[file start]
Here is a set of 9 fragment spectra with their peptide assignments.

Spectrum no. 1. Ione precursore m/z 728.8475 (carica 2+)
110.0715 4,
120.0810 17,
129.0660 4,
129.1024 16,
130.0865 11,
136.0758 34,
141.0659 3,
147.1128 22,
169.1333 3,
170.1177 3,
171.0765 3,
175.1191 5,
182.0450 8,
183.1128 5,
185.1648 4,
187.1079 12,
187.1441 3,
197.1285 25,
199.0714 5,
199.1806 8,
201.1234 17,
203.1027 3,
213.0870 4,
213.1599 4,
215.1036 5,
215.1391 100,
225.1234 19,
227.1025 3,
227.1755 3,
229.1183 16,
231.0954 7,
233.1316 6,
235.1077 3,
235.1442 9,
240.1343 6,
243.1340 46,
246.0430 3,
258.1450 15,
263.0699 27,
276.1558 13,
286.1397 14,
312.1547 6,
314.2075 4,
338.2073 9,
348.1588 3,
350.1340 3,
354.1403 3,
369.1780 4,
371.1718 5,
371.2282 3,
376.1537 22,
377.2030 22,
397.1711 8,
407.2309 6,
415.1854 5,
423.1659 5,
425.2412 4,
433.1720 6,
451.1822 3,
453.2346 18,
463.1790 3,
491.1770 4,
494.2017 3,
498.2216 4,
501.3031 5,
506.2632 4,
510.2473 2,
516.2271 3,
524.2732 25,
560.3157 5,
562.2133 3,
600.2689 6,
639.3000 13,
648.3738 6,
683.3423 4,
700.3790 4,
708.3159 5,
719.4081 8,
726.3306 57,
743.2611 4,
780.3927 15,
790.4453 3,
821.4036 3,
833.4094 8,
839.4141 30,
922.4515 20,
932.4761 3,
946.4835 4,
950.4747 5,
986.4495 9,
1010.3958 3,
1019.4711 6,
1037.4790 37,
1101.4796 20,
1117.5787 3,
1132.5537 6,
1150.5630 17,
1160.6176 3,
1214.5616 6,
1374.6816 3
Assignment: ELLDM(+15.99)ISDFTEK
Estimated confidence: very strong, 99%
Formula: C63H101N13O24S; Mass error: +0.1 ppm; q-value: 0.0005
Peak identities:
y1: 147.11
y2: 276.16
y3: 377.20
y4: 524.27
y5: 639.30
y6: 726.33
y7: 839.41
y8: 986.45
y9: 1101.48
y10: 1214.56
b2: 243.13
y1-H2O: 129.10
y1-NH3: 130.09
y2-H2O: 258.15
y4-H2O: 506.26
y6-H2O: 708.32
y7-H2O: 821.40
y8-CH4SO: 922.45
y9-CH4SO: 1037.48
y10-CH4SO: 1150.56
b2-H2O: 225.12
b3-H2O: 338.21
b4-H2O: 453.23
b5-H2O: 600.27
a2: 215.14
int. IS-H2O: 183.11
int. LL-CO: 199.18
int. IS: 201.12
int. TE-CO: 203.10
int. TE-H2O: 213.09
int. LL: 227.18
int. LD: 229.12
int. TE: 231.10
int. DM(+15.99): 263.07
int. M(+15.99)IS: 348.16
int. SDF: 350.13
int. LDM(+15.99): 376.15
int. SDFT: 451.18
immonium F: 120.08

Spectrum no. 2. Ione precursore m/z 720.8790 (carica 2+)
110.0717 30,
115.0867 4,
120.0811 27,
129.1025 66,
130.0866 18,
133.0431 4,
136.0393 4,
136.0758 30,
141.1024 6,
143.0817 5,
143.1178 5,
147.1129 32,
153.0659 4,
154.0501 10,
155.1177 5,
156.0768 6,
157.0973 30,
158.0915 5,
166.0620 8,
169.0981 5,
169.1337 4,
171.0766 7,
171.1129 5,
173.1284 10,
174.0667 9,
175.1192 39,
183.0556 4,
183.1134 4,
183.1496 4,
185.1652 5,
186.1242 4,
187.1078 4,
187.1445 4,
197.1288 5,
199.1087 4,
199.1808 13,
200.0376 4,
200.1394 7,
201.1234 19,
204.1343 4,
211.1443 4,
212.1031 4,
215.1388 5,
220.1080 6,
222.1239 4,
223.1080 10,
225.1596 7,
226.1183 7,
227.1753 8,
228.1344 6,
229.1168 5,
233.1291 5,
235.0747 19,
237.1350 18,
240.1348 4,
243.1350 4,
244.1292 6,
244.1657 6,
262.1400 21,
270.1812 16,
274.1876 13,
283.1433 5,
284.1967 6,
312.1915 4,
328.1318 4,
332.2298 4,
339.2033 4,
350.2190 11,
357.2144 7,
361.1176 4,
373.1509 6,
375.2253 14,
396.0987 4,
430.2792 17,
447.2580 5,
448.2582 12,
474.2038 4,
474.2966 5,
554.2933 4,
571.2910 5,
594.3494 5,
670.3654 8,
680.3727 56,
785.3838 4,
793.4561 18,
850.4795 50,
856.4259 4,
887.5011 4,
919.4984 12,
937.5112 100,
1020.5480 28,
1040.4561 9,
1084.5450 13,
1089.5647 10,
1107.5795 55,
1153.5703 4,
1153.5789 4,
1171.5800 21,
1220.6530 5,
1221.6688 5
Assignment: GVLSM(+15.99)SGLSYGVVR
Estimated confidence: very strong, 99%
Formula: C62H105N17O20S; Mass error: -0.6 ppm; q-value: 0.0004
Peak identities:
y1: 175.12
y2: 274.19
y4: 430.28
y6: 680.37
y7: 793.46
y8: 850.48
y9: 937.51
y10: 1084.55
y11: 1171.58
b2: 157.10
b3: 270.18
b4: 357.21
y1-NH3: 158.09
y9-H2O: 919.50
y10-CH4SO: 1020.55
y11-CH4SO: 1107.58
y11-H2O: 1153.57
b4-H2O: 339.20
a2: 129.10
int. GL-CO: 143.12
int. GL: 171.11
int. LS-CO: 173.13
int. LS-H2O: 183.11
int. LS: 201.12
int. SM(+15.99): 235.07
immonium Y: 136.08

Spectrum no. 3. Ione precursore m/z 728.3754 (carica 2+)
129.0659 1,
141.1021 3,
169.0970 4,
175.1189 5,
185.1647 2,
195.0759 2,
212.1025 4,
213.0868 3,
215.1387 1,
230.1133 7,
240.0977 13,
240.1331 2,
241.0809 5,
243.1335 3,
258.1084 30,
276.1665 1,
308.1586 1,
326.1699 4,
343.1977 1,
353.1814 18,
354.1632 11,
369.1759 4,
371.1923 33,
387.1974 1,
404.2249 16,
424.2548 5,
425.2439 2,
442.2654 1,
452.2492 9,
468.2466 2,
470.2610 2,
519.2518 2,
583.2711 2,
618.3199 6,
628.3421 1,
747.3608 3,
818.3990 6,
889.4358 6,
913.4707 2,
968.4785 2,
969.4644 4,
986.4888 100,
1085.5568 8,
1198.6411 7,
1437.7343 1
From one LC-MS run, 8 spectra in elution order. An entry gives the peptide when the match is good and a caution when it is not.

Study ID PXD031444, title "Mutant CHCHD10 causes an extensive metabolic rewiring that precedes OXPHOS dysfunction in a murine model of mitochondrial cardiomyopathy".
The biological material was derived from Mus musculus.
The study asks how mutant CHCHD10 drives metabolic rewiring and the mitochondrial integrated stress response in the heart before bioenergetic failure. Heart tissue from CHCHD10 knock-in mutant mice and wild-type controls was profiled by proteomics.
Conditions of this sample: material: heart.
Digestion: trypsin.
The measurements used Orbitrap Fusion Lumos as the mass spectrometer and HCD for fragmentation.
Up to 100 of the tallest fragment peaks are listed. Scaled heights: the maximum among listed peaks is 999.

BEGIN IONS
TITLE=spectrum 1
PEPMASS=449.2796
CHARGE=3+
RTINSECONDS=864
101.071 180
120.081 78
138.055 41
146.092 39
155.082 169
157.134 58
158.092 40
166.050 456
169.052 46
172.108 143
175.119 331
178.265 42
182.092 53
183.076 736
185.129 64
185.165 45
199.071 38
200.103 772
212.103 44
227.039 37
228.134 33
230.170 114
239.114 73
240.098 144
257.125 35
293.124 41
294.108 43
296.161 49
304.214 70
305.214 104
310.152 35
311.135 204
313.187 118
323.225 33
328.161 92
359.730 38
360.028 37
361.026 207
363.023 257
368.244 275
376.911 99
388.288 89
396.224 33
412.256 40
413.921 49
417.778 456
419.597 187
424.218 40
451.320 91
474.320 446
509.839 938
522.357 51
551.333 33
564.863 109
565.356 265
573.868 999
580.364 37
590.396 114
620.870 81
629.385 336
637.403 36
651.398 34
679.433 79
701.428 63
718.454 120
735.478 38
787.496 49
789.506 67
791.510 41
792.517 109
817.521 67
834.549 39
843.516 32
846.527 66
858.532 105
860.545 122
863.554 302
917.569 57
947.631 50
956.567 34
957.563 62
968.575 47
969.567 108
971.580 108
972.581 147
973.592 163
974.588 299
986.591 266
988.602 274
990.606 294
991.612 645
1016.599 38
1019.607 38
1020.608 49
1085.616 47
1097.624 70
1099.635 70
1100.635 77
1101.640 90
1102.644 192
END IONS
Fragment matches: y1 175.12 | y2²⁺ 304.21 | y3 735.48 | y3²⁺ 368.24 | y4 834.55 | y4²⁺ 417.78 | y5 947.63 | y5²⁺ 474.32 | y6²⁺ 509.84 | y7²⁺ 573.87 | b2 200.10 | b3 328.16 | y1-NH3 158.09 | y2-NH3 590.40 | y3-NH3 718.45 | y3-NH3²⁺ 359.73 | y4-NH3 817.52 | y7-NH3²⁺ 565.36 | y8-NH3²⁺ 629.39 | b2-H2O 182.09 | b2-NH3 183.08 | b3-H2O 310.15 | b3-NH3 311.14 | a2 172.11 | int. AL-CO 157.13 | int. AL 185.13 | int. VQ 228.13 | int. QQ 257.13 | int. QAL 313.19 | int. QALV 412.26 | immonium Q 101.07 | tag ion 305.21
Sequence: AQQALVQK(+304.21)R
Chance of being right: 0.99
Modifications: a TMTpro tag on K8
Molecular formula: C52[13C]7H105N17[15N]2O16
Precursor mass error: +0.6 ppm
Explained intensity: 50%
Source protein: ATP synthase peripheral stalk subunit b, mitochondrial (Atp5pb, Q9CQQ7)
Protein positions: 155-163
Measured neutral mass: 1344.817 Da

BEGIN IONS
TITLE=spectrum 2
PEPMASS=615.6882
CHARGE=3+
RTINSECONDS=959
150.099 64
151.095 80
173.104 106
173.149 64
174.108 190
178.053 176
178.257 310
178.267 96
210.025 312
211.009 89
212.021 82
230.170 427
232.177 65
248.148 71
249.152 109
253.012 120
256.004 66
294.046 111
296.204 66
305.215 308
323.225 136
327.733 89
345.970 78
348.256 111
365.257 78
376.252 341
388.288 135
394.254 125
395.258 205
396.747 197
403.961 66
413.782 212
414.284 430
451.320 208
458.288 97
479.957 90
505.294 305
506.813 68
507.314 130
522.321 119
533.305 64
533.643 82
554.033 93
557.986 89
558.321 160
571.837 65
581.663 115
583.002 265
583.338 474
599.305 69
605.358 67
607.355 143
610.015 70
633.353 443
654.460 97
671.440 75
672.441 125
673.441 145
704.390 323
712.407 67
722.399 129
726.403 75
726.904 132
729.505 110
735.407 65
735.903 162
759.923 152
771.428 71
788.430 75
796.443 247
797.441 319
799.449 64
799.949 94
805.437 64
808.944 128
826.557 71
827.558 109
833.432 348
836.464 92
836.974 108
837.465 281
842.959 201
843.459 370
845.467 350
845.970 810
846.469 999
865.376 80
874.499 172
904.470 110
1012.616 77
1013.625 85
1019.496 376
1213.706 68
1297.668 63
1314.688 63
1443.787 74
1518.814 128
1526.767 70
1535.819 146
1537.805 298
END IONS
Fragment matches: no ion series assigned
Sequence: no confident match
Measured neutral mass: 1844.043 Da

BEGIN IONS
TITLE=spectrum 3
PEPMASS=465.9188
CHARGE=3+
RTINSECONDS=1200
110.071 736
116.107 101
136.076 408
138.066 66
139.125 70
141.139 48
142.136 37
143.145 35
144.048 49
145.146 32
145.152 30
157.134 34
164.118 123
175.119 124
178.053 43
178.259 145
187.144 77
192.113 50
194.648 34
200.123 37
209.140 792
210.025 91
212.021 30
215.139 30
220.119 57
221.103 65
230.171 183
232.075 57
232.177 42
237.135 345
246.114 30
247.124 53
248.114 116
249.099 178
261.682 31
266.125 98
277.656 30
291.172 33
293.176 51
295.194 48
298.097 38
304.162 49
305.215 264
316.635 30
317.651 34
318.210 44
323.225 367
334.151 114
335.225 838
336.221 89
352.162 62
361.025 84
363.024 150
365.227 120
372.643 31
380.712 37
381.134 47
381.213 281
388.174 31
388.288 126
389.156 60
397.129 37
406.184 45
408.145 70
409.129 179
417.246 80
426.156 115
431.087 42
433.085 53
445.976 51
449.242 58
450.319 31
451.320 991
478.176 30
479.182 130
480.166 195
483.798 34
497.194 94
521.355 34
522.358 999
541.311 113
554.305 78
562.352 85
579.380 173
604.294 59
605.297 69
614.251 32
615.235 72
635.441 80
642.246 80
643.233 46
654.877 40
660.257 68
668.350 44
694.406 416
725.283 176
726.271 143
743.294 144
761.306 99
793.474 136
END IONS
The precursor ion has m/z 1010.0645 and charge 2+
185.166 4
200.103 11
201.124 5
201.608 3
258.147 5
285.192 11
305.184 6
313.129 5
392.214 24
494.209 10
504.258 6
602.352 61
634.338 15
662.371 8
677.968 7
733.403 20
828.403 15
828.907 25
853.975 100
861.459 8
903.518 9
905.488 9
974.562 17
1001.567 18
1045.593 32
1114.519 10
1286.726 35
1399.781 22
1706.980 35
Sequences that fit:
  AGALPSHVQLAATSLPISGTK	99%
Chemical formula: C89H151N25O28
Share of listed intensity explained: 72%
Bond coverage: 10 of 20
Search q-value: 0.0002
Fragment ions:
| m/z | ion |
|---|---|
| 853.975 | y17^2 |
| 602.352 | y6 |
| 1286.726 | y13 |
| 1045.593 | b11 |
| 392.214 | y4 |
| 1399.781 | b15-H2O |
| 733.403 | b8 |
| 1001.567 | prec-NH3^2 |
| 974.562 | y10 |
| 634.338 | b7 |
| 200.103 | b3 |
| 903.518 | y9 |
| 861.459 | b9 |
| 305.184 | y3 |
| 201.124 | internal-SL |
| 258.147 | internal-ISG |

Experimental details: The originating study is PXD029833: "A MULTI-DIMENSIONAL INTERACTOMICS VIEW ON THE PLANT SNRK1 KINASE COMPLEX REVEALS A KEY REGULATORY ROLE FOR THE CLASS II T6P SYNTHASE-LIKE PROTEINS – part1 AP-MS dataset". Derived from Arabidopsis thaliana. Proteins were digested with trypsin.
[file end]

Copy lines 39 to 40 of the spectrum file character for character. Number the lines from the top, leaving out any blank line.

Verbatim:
246.0430 3,
258.1450 15,